Dylan at Growth Currency (@growthcurrency) recently asked a question about juggling a primary job with side gigs… AND family AND everything else BUT without burning out. You should read his notes on the topic here (including a snip from yours truly – thanks Dylan).
Dylan’s thoughts made me reflect on just how often I’ve had a version of this conversation with others lately. I’ve struggled a lot with it too and have had to develop my own intentional coping mechanisms to combat the unintentional inevitable ones. What follows are some thoughts in case you’re struggling with the modern (hu)man’s juggle too.
Ambitious people are always trying to figure out how to juggle more. I’m not talking about the distracting call of the stress balls eyeing you from the desk drawer (been there), but about the jump people like us often take into juggling knives, chainsaws, and flaming bowling pins all at once.
It sounds like a perfectly reasonable idea until we find ourselves so burned out from the stress we don’t know what to do with ourselves anymore. That’s because juggling well takes some serious strategic planning and tactical execution.
Here are three big ideas for juggling your crazy items of choice like a pro:
Know what hat you’re wearing and when.
Example: Your office hat is different from your parent hat, which is different from your artisanal malt ball maker hat (or whatever you do).
Know the roles, responsibilities, and expectations for each of your hats.
Example: office gal leads her team which expects to be professionally victorious under her guidance. At home as mom, she is the Queen of dinner and bedtime while dad covers the mornings. On weekends, she conducts the kitchen to turn out the best malt balls in town.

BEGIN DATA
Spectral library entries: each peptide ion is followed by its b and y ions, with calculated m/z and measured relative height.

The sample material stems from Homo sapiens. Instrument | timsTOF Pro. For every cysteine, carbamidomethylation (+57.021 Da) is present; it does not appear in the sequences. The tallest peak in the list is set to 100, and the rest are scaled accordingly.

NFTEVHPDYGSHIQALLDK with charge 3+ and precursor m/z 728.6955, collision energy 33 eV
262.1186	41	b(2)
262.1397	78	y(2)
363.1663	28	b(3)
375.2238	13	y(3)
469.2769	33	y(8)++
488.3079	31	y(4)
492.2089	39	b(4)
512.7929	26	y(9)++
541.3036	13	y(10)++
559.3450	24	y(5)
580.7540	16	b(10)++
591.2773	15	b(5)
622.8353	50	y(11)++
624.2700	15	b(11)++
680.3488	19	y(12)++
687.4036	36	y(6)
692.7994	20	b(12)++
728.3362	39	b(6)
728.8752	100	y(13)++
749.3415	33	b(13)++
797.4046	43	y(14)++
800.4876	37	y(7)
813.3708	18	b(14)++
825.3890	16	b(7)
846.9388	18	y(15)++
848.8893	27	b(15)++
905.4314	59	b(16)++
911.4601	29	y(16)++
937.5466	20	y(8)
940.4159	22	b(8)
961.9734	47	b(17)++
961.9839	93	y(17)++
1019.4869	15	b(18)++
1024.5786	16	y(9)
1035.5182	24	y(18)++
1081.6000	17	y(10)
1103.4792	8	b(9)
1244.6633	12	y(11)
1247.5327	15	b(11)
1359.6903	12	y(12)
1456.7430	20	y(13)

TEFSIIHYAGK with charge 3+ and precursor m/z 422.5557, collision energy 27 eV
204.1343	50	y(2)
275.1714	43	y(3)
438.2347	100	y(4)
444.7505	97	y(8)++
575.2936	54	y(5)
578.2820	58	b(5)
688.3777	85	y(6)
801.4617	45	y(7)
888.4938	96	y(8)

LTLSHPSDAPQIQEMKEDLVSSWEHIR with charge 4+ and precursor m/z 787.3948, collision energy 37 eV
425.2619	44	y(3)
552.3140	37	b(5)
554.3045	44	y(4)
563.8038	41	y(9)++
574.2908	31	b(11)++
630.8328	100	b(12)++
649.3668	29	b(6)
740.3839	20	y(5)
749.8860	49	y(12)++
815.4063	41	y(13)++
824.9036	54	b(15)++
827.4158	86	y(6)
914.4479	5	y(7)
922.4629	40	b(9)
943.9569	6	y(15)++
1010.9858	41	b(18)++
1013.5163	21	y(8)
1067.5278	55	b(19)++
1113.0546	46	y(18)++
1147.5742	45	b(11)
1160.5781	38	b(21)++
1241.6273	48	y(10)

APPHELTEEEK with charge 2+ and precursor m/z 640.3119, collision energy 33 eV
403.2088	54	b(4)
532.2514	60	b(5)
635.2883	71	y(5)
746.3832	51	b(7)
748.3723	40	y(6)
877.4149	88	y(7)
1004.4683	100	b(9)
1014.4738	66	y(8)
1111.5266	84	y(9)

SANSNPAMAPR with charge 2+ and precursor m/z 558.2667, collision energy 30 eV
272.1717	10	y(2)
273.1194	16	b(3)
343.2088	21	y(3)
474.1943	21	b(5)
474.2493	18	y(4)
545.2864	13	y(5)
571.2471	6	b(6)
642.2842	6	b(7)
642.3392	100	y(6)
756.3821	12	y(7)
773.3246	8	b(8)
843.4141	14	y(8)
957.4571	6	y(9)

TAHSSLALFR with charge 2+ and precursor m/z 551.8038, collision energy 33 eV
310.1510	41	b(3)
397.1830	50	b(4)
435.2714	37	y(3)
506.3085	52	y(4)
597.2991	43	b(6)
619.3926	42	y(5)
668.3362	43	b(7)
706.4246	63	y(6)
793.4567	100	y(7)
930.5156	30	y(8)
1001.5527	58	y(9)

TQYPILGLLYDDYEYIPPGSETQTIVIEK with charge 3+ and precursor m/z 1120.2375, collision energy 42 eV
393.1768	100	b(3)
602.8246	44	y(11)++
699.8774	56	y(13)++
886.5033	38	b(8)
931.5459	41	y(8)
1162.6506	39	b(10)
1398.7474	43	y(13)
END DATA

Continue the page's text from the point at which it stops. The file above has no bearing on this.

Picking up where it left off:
Know how to leverage processes and people to get the most out of your time and energy.
Example: office gal knows how to time block her calendar and delegate to the right people to keep things moving forward. As Queen of the house, she also knows how to be a team player with her partner and not negotiate with the terrorist children. She brings the same disciplined tenacity to the malt ball game. She’s a malt-baller as she’ll tell you.
(deep breath break)
After you’ve digested those ideas (and maybe some malt balls, which I’m now craving) – here are some bonus points on what happens when you drop a ball or burnout, and what you can do about it:
Realize that burning out is like riding a bike that’s in the wrong gear. You can either stop peddling pointlessly altogether OR change gears. Just don’t keep burning out harder. The gears here are metaphors for the hats, roles and responsibilities, and leverage points mentioned above. Troubleshoot to change.
Once you know what to change and in what direction you’re going to change it, set some focus points and some fuses.
Focus points are goals. They’re where your attention should be. They can be as tangible as a quantified metric or as intangible as a qualified emotion (“when this happens it makes me happy”).
Fuses are triplines that tell you when something isn’t working. They force you to pause and take stock. A good fuse lets you know what to cut first after you reset it.
If you can’t use the hairdryer and the blender at the same time, ask “does my hair need to be dry before I can make my smoothie?” Likewise, if you’re burning out, ask, “what’s the order of priority, and what can be cut if absolutely necessary?”
Juggling multiple gigs is hard work. Not burning out is an essential part of doing any job (or jobs!) successfully. You need to have your own strategies and tactics to survive this stuff.
If you know what hats you wear, when you wear them, what the corresponding roles and responsibilities are, and how to create leverage in terms of processes and people, you can keep burnout at bay and the results you seek coming in.